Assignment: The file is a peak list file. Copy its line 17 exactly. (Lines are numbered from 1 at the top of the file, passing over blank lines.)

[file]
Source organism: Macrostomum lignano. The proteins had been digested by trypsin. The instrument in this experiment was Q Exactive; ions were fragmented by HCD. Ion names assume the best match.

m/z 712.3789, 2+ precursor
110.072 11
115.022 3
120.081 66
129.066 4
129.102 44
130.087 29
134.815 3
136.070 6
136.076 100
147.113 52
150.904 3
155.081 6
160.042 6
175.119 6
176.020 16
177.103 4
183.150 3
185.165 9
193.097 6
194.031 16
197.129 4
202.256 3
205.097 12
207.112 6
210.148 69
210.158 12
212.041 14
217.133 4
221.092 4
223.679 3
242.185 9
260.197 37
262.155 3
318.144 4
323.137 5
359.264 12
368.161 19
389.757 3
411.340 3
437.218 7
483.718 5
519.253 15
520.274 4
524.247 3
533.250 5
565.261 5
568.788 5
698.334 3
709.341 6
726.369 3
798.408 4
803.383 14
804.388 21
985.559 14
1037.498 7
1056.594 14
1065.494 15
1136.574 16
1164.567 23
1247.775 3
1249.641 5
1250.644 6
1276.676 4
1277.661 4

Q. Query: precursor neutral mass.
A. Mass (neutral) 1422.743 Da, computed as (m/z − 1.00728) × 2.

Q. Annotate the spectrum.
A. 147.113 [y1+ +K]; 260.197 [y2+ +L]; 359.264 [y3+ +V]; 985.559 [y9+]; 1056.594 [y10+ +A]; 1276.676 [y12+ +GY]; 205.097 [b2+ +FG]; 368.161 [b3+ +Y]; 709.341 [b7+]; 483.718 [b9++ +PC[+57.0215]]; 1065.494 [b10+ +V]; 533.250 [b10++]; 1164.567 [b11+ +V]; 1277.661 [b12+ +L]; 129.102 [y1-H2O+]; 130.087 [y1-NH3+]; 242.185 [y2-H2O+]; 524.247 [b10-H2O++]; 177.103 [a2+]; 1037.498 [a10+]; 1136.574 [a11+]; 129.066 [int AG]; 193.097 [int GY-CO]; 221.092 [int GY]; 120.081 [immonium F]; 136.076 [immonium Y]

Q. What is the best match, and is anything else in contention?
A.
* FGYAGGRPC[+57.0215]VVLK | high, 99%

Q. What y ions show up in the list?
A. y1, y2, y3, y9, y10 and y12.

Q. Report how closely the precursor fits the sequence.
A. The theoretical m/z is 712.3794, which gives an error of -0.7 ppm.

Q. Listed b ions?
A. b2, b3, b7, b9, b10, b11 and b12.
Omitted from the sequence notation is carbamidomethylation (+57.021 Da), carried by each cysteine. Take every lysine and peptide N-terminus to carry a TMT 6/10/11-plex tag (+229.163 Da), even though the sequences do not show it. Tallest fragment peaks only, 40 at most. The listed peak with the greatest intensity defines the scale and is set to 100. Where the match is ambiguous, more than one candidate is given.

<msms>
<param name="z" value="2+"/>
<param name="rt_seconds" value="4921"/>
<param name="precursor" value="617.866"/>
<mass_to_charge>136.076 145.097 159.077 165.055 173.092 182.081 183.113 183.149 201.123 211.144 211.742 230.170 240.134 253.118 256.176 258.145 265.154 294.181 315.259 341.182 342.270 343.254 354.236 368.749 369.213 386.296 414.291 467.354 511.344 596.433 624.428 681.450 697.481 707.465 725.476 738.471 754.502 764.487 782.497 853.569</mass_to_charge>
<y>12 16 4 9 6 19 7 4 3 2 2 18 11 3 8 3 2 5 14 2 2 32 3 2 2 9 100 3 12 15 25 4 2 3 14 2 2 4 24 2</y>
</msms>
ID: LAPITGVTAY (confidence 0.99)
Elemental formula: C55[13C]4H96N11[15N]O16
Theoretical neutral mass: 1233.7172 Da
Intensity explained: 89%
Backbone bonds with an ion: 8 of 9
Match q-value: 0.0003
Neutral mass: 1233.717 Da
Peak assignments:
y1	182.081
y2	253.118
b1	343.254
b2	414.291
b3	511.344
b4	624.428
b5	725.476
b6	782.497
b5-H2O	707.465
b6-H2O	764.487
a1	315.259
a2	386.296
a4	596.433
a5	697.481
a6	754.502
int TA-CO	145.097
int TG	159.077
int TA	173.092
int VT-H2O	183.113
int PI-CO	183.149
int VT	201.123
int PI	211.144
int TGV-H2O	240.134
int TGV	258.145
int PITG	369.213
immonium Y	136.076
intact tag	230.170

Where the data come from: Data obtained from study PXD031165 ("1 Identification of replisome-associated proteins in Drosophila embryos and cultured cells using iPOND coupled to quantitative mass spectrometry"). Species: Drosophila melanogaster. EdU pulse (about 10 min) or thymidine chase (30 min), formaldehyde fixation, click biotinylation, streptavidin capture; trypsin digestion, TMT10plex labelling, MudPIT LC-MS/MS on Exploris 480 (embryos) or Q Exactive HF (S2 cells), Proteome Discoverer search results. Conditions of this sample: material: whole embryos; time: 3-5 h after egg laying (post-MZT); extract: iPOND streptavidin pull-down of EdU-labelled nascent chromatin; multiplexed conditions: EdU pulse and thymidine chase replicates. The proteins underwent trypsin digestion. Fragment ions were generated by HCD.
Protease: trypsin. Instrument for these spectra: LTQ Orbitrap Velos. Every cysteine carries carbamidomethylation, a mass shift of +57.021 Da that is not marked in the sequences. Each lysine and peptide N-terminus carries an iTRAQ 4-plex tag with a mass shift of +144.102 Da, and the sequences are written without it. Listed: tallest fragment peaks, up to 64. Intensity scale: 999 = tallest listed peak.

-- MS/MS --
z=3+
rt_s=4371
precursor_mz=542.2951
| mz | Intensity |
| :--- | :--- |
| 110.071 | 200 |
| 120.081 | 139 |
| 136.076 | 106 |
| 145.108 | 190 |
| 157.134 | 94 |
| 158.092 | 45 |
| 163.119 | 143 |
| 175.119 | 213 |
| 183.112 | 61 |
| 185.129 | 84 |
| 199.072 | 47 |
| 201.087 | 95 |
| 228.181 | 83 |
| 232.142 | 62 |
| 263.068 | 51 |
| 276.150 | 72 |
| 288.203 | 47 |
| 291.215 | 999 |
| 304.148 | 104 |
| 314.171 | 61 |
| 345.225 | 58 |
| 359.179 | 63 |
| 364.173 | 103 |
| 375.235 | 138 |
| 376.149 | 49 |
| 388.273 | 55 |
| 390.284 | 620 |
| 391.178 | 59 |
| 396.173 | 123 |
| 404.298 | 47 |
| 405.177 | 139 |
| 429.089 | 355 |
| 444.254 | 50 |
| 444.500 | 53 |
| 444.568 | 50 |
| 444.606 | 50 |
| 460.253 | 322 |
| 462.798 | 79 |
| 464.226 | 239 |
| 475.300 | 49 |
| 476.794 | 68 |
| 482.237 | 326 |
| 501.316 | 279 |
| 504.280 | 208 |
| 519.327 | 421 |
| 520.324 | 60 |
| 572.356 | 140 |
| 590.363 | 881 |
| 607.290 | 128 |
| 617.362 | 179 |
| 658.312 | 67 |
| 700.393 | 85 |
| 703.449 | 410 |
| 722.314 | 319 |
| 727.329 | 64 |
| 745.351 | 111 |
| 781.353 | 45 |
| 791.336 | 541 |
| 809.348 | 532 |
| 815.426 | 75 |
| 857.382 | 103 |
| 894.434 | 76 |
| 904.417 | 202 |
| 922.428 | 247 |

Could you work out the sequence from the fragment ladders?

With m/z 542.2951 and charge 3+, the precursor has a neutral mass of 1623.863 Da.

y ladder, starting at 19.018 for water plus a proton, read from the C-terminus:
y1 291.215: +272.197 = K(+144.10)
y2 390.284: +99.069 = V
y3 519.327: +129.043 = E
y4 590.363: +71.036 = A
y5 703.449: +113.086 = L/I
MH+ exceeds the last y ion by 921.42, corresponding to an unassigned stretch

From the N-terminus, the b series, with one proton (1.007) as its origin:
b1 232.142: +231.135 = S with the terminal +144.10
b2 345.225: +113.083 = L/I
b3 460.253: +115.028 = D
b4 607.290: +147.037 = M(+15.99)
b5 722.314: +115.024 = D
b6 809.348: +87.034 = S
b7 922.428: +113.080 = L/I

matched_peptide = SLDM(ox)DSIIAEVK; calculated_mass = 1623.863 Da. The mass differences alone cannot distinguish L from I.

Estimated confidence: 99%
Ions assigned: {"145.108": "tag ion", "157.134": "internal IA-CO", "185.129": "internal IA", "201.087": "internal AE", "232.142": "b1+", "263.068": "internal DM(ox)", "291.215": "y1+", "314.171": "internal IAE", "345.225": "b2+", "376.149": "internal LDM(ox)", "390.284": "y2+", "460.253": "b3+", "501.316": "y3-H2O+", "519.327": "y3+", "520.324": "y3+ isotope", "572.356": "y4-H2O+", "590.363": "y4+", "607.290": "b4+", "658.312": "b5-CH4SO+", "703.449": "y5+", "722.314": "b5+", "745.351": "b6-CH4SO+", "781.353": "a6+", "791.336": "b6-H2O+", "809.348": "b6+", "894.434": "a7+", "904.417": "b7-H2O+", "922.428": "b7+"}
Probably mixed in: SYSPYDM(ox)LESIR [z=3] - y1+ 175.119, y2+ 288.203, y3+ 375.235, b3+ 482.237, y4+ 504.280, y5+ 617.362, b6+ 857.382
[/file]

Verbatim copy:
176.020 16